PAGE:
Home > Patients & Visitors > Health Library > Anticonvulsants for Chronic Low Back Pain
Anticonvulsants are used to help control
or prevent abnormal increases in brain electrical activity.
Anticonvulsants can reduce some
low back pain.footnote 1
Anticonvulsant medicine may relieve chronic pain for some people but not others.footnote 1 One type of anticonvulsant
may work better for you than another. This type of medicine is not well studied
as a chronic pain treatment but is considered a reasonable treatment
When prescribed for chronic pain control,
anticonvulsants are used at doses low enough to avoid side effects, and the
dosage is usually increased very gradually, if needed. Tell your doctor if you
notice any of the following side effects:
Pregabalin can cause swelling in some people, including
swelling of the face or lips. If swelling is bothering you, call your doctor.
There may be another medicine you can try.
Topiramate can cause
The U.S. Food and Drug Administration (FDA) has
issued a warning on anticonvulsants and the risk of suicide and suicidal
thoughts. The FDA does not recommend that people stop using these medicines.
Instead, people who take anticonvulsant medicine should be watched closely for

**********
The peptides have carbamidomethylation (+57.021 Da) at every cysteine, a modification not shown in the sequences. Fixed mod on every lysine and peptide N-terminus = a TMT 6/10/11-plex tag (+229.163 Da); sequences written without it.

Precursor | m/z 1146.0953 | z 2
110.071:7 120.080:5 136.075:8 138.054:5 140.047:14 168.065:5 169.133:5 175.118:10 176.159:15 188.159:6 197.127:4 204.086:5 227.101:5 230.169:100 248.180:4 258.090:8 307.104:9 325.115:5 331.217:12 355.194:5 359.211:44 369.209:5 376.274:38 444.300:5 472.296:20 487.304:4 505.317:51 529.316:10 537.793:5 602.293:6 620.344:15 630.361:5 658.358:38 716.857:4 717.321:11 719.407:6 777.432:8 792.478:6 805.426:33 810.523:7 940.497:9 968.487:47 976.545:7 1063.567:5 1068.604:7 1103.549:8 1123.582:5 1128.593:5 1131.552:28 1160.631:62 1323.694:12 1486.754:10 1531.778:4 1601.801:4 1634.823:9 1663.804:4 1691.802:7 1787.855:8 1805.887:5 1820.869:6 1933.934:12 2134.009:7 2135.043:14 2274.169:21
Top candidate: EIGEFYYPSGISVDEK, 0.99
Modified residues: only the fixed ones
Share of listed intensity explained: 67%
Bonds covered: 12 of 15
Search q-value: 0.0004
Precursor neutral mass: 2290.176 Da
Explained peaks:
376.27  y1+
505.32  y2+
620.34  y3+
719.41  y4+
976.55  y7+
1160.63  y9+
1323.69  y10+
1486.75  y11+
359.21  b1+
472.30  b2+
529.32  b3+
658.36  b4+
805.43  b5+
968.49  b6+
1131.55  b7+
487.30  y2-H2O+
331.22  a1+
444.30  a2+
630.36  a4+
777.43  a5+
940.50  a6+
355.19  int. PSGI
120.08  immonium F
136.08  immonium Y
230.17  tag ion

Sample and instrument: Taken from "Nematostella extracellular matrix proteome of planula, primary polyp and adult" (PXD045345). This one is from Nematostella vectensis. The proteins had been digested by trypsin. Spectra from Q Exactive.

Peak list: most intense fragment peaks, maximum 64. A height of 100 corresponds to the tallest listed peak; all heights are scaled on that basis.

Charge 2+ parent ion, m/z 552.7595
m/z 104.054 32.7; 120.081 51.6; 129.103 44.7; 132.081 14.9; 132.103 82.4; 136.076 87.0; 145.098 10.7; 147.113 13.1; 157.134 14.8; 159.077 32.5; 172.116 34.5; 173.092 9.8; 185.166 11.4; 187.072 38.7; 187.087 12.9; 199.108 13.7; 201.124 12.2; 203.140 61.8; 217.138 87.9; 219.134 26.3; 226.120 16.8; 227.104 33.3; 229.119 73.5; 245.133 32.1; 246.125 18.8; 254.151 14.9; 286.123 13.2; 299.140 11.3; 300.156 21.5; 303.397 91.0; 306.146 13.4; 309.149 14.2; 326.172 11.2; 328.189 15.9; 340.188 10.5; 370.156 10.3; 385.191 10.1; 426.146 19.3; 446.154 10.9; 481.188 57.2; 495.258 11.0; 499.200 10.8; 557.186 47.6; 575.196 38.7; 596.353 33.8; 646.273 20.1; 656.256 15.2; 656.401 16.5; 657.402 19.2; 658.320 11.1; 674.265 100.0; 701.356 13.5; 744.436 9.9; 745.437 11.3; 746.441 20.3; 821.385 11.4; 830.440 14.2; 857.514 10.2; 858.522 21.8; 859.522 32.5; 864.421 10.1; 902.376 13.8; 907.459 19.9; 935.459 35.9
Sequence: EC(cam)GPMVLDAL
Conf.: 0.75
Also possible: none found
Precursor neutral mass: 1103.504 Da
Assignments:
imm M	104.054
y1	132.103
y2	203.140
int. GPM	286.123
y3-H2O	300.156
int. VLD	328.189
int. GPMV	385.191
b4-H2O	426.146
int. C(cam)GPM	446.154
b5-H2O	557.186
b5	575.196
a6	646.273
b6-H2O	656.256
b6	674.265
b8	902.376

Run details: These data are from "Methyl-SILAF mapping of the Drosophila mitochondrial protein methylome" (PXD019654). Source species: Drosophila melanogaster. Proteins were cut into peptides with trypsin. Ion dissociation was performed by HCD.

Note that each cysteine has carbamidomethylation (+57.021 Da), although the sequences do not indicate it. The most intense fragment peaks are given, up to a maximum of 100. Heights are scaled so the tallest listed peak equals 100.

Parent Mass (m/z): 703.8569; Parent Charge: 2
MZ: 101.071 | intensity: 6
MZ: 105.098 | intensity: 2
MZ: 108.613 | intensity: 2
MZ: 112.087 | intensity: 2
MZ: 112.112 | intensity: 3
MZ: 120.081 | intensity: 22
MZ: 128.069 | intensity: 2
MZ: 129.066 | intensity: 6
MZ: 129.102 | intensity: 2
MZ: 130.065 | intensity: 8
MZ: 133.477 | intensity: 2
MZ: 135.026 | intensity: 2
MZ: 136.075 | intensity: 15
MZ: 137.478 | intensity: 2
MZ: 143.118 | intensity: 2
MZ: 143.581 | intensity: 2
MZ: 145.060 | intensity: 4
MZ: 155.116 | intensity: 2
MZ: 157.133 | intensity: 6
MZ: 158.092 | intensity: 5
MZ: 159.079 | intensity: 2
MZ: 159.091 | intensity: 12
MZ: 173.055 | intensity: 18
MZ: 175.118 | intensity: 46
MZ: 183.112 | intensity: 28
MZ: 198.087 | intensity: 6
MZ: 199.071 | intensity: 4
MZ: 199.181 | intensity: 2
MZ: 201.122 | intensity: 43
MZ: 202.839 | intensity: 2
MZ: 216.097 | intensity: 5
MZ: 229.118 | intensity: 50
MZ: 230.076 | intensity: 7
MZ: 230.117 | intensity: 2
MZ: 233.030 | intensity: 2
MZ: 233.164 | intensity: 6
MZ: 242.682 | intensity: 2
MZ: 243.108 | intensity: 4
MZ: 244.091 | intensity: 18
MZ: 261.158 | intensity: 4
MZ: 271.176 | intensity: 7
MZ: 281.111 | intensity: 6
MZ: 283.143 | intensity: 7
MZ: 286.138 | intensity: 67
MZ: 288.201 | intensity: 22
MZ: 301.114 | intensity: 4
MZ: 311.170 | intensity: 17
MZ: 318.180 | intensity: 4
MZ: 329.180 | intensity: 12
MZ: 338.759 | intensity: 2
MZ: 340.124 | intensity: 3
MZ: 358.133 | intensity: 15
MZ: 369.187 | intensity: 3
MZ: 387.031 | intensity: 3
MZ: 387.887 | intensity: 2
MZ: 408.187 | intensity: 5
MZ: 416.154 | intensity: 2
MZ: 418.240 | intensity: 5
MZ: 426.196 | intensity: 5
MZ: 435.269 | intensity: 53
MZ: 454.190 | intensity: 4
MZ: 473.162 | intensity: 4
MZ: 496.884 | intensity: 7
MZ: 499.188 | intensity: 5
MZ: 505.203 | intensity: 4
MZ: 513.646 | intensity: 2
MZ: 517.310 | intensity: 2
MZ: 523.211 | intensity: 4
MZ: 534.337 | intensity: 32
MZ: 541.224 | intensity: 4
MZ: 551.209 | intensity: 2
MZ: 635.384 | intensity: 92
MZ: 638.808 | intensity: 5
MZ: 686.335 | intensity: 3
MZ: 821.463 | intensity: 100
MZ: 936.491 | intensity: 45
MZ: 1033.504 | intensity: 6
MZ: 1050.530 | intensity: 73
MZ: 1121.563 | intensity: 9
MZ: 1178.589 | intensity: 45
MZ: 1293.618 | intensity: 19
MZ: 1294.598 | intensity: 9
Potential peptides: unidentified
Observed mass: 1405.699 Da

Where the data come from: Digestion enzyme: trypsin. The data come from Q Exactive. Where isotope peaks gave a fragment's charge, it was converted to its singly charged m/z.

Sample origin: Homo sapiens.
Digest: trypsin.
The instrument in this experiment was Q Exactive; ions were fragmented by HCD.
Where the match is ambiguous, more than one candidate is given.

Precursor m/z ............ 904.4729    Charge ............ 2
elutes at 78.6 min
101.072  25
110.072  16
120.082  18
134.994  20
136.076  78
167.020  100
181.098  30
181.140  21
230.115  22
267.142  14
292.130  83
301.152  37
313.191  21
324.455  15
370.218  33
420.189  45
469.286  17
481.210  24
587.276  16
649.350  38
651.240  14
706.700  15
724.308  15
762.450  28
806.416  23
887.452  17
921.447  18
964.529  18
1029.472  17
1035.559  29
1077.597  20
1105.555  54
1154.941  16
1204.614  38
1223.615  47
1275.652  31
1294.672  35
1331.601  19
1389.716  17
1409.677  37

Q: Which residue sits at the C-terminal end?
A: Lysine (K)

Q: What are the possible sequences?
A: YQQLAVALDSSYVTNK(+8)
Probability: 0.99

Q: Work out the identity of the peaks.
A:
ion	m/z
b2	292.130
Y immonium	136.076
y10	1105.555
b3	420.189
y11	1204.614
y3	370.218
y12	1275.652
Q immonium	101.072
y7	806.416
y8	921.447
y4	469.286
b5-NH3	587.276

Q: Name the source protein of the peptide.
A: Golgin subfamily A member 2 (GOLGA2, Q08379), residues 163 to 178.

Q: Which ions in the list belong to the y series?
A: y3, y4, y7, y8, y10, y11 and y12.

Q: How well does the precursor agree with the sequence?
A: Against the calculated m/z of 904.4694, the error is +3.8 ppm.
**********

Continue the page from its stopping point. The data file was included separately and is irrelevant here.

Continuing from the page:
warning signs of suicide. People who take
anticonvulsant medicine and who are worried about this side effect should talk
to a doctor.
See Drug Reference for a full list of side effects.
(Drug Reference is not available in all systems.)
Anticonvulsants are not safe for
everyone. To avoid side effects, be sure to tell your doctor about any medical
conditions you have and any other medicines you are taking. You may
already be taking one or more drugs to treat other problems, such as diabetes,
arthritis, high cholesterol, heart disease, or high blood pressure. Be sure
your doctor knows all the drugs you are taking.
Complete the new medication information form (PDF)(What is a PDF document?) to help you understand this medication.
Chou R, Huffman LH (2007). Medications for acute and chronic low back pain: A review of the evidence for an American Pain Society/American College of Physicians clinical practice guideline. Annals of Internal Medicine, 147(7): 505–514.
ByHealthwise StaffPrimary Medical ReviewerWilliam H. Blahd, Jr., MD, FACEP - Emergency MedicineSpecialist Medical ReviewerAdam Husney, MD - Family Medicine
Current as ofMay 23, 2016
Current as of:
May 23, 2016
William H. Blahd, Jr., MD, FACEP - Emergency Medicine & Adam Husney, MD - Family Medicine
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